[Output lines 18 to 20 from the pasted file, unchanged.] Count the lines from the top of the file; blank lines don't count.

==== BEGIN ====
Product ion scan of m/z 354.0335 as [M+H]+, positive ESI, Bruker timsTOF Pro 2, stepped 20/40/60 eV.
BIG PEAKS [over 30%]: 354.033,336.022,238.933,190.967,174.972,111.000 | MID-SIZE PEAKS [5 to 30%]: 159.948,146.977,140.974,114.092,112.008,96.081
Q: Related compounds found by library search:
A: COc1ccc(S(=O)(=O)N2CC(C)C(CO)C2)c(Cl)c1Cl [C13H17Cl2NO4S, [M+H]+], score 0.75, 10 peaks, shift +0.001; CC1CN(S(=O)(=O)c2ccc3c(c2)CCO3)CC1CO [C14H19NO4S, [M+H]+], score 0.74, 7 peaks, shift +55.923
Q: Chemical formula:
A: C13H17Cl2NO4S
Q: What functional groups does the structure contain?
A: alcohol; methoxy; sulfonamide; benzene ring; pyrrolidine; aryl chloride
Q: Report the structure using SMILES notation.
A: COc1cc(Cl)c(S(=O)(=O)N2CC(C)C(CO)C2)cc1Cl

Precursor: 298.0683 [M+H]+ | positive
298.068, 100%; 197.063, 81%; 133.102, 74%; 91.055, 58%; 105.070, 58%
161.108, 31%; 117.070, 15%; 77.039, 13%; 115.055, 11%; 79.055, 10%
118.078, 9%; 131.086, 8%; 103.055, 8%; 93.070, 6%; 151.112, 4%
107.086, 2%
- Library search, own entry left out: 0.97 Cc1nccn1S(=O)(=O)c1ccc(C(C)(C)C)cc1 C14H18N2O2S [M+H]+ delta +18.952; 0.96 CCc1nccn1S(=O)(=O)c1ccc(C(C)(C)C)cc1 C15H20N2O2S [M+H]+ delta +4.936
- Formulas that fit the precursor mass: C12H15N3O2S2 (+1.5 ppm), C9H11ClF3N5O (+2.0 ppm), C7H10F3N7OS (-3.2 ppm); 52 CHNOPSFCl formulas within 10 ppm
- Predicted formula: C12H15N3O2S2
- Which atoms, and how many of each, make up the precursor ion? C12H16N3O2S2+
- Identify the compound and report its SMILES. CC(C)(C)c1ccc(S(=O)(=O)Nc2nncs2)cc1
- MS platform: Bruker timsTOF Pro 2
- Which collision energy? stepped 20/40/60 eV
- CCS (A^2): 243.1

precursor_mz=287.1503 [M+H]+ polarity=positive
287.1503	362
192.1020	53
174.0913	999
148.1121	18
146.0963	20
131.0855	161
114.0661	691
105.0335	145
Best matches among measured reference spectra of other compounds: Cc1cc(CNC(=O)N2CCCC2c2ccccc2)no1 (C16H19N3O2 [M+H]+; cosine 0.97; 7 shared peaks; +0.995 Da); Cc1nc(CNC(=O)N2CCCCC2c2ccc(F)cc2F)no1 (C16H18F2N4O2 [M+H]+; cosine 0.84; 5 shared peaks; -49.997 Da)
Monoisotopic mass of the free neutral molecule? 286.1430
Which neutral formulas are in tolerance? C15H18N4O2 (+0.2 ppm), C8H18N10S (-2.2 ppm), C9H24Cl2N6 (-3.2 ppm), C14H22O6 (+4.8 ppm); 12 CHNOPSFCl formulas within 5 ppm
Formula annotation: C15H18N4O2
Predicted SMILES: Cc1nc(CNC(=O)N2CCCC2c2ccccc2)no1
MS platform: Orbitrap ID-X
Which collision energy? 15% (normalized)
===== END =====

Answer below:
- Predicted formula: C12H15N3O2S2
- Which atoms, and how many of each, make up the precursor ion? C12H16N3O2S2+
- Identify the compound and report its SMILES. CC(C)(C)c1ccc(S(=O)(=O)Nc2nncs2)cc1